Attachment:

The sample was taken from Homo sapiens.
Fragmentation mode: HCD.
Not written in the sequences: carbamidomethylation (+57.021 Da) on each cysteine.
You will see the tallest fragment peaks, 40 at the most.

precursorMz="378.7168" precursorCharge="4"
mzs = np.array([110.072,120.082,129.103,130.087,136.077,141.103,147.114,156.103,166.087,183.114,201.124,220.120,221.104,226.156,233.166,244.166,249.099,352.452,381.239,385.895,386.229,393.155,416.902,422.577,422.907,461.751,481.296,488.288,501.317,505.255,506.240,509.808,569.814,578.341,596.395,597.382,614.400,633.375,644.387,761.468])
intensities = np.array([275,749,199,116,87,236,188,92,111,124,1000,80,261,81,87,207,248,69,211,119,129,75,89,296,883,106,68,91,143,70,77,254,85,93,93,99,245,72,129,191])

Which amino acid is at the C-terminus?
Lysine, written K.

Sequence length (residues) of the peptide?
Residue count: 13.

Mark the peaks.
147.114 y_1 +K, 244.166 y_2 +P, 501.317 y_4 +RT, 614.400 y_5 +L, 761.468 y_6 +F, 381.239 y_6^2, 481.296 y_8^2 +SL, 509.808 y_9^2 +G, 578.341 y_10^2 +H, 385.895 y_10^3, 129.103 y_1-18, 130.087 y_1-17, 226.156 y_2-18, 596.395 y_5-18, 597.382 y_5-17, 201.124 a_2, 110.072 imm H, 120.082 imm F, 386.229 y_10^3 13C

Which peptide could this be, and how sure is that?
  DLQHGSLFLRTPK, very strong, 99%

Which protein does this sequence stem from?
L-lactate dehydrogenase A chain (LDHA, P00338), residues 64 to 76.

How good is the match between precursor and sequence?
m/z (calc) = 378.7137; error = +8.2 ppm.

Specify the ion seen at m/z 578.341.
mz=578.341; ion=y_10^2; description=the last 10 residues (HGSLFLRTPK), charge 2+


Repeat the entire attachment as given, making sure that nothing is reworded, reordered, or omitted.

The sample was taken from Homo sapiens.
Fragmentation mode: HCD.
Not written in the sequences: carbamidomethylation (+57.021 Da) on each cysteine.
You will see the tallest fragment peaks, 40 at the most.

precursorMz="378.7168" precursorCharge="4"
mzs = np.array([110.072,120.082,129.103,130.087,136.077,141.103,147.114,156.103,166.087,183.114,201.124,220.120,221.104,226.156,233.166,244.166,249.099,352.452,381.239,385.895,386.229,393.155,416.902,422.577,422.907,461.751,481.296,488.288,501.317,505.255,506.240,509.808,569.814,578.341,596.395,597.382,614.400,633.375,644.387,761.468])
intensities = np.array([275,749,199,116,87,236,188,92,111,124,1000,80,261,81,87,207,248,69,211,119,129,75,89,296,883,106,68,91,143,70,77,254,85,93,93,99,245,72,129,191])

Which amino acid is at the C-terminus?
Lysine, written K.

Sequence length (residues) of the peptide?
Residue count: 13.

Mark the peaks.
147.114 y_1 +K, 244.166 y_2 +P, 501.317 y_4 +RT, 614.400 y_5 +L, 761.468 y_6 +F, 381.239 y_6^2, 481.296 y_8^2 +SL, 509.808 y_9^2 +G, 578.341 y_10^2 +H, 385.895 y_10^3, 129.103 y_1-18, 130.087 y_1-17, 226.156 y_2-18, 596.395 y_5-18, 597.382 y_5-17, 201.124 a_2, 110.072 imm H, 120.082 imm F, 386.229 y_10^3 13C

Which peptide could this be, and how sure is that?
  DLQHGSLFLRTPK, very strong, 99%

Which protein does this sequence stem from?
L-lactate dehydrogenase A chain (LDHA, P00338), residues 64 to 76.

How good is the match between precursor and sequence?
m/z (calc) = 378.7137; error = +8.2 ppm.

Specify the ion seen at m/z 578.341.
mz=578.341; ion=y_10^2; description=the last 10 residues (HGSLFLRTPK), charge 2+